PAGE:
"Global temperature in 2004 is the fourth warmest since 1861," said Amir Delju, the Geneva-based WMO's acting chief of climate-data management. "Global warming is still continuing. So we will have [more] droughts, floods, hurricanes and typhoons because of the global warming. Since the Industrial Revolution 200 years ago the trend in atmosphere has totally changed. This causes [rapid climate] changes."
Delju stressed that global warming has a huge impact on people's health, food security, farming, and fishing. And relief aid and high expenses for healthcare caused by natural disasters are putting financial pressure on governments.
For the private sector, the WMO estimates that natural disasters will cost insurers a record $35 billion this year, after hurricanes lashed the Caribbean and southeastern United States and a record 10 typhoons soaked Japan.
Overall destruction costs in 2004 will surge to $95 billion worldwide compared to an average of $70 billion per year during the past decade.
Delju urged governments to take immediate action on global warming.
"The over-consumption of fossil fuels gives rise to greenhouse gas [which] causes [an] increase of temperature," Delju said. "We should reduce the consumption of fossil fuels [and] the emissions of greenhouse gas. And if we stop today these wrong actions, [the] earth [will] needs at least 50-100 years to recover. So we should stop right today."
Delju said a positive step will come in February, when the Kyoto Protocol on global climate change goes into force following Russia's recent ratification.
Kyoto's objective is to cut greenhouse-gas emissions by industrialized nations by 5 percent as measured against their levels in 1990. The treaty ends in 2012.
The WMO's report was released as environmental ministers from 80 countries have been debating climate change the past week in Buenos Aires. One of the conference's main goals is to approve an aid package for developing countries to adapt to climate change.
But Edouard Toulouse, who works for the international environmentalist group WWF in Paris, said it has turned into a polarized affair.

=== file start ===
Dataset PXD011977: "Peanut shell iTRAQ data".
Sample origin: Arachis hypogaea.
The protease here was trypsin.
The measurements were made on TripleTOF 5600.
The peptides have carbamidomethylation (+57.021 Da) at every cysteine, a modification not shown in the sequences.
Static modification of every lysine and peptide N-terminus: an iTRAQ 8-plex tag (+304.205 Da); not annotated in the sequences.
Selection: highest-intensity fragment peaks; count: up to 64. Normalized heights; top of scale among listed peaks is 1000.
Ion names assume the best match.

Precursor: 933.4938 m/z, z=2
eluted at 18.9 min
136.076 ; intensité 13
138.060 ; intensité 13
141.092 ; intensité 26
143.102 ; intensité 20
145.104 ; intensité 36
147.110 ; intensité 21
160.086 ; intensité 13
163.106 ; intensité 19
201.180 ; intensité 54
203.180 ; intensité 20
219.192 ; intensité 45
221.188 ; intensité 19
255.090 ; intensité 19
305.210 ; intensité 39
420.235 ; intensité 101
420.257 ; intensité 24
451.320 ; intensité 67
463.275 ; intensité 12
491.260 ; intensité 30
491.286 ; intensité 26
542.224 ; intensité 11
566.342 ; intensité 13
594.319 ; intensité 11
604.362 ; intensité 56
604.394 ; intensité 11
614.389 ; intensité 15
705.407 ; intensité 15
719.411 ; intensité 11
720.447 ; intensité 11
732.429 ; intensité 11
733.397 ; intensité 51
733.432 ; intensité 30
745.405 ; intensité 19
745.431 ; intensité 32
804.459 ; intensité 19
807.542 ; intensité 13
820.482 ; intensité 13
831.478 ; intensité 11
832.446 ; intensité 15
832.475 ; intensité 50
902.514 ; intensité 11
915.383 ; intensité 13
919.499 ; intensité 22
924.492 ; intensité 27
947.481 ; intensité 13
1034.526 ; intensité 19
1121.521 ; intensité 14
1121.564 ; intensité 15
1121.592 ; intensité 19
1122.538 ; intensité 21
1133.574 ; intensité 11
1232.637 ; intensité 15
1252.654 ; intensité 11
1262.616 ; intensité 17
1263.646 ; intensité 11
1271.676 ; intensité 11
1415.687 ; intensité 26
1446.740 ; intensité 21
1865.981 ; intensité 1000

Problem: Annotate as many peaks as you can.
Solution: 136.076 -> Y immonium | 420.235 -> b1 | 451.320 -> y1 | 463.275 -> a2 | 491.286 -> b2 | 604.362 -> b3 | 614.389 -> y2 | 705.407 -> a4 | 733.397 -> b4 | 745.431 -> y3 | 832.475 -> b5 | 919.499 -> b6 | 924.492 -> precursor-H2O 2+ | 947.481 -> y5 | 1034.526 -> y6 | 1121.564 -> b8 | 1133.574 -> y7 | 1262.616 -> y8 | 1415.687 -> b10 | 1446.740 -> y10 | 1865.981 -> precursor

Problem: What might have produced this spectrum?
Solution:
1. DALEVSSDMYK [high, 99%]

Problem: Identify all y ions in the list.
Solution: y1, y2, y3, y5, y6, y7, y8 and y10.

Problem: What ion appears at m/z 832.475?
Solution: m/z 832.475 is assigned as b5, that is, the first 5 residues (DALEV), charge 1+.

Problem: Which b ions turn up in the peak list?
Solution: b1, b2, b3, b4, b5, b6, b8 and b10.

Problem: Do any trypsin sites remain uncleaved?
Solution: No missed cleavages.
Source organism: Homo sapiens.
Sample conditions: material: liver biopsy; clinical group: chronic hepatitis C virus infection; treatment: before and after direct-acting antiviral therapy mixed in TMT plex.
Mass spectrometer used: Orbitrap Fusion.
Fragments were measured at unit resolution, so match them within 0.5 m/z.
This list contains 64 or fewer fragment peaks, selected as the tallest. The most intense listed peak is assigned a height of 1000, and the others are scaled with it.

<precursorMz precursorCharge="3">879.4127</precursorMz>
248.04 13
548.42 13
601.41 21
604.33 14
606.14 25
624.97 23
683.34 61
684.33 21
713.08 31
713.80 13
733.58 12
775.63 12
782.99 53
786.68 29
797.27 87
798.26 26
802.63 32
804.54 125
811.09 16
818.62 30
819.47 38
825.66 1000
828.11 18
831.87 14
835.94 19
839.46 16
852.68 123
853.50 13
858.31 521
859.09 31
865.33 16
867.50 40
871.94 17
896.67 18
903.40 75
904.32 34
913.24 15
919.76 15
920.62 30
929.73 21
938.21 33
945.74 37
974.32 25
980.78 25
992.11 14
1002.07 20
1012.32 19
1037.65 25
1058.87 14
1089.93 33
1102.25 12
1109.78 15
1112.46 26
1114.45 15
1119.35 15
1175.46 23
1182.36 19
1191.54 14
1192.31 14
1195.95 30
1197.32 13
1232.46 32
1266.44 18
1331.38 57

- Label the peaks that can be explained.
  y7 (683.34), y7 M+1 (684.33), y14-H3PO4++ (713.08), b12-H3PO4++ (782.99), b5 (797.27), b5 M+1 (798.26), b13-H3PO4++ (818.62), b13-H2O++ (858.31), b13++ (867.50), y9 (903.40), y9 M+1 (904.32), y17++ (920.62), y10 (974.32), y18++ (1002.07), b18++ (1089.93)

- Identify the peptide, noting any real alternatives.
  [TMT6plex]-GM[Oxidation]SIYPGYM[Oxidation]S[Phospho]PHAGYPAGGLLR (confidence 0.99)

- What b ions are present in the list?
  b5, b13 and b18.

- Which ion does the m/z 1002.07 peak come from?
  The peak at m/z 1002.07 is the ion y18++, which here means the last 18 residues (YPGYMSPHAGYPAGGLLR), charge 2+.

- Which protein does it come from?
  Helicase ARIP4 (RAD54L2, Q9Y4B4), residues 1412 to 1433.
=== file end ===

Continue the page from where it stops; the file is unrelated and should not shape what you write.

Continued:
"On one side we have the European Union which is [a] leader in the fight against [the] pollution problem," Toulouse said. "It wants to go forward by putting measures in place. But on the other side, the United States continues to refuse to get involved and is trying to use developing countries to prevent the European Union from doing anything."
The United States is responsible for roughly 25 percent of the world's greenhouse-gas emissions. Under President George W. Bush, Washington withdrew from Kyoto, arguing the agreement would hurt economic growth.
Kyoto also does not apply to developing countries such as China and India that are also among the world's top polluters.
Toulouse said environmental activists are exasperated by the lack of urgency at the conference in Argentina.
"The protocol sets objectives [for 2012] and we have to achieve them," Toulouse said. "So everything still has to be done. Now we have to manage to do without oil and coal by developing renewable energy sources and by controlling energy consumption more efficiently. Besides that, it is important to discuss what to do after 2012."
Italy's environment minister, Alteri Matteoli, yesterday called for an end to the Kyoto Protocol after the treaty runs out. Matteoli said continuing Kyoto in its current form would be useless without the agreement of the world's biggest polluters.